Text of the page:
dismissed Plaintiff's First Amendment claims against
Crespo and Luna; and dismissed Plaintiff's First
Amendment claims against Zendejas as they related to the
September 5, 2017 and November 9, 2017 incidents. See
Id. at 21. The Court granted Plaintiff leave to file an
amended complaint, explicitly warning him that “[a]ny
claims not re-alleged in the amended complaint will be
considered waived.” Id. at 21-22.
filed the operative SAC on May 9, 2019, dropping Crespo and
adding Defendants Covello, Garcia, Marientes, and Scharr.
See generally ECF No. 60. Plaintiff's SAC
alleges eight “counts” for violation of
Plaintiff's First, Fifth, Eighth, and Fourteenth
Amendment constitutional rights. See Id. at 4-15.
Plaintiff seeks injunctive relief, attorney fees, and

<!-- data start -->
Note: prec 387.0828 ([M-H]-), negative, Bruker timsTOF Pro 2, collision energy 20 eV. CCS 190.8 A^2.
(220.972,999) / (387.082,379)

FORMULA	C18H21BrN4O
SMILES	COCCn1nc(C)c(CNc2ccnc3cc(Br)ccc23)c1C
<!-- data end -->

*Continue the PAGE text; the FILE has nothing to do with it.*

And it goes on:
compensatory and punitive damages. See Id. at 17.
Federal Rule of Civil Procedure 12(b)(6), a party may file a
motion to dismiss on the grounds that a complaint
“fail[s] to state a claim upon which relief can be
granted.” A motion to dismiss under Federal Rule of
Civil Procedure 12(b)(6) “tests the legal sufficiency
of a claim.” Navarro v. Block, 250 F.3d 729,
732 (9th Cir. 2001); Bryan v. City of Carlsbad, 207
F.Supp.3d 1107, 1114 (S.D. Cal. Mar. 20, 2018).
Rule 12(b)(6) focuses on the “sufficiency” of a
claim rather than the claim's substantive merits,
“a court may [ordinarily] look only at the face of the
complaint to decide a motion to dismiss, ” Van
Buskirk v. Cable News Network, Inc., 284 F.3d 977, 980
(9th Cir. 2002), including the exhibits attached to it.
See Fed. R. Civ. P. 10(c) (“A copy of a
written instrument that is an exhibit to a pleading is a part
of the pleading for all purposes.”); Hal Roach
Studios, Inc. v. Richard Feiner & Co., 896 F.2d
1542, 1555 n.19 (9th Cir. 1990) (citing Amfac Mortg.
Corp. v. Ariz. Mall of Tempe, Inc., 583 F.2d 426 (9th
Cir. 1978) (holding that “material which is properly
submitted as part of the complaint may be considered”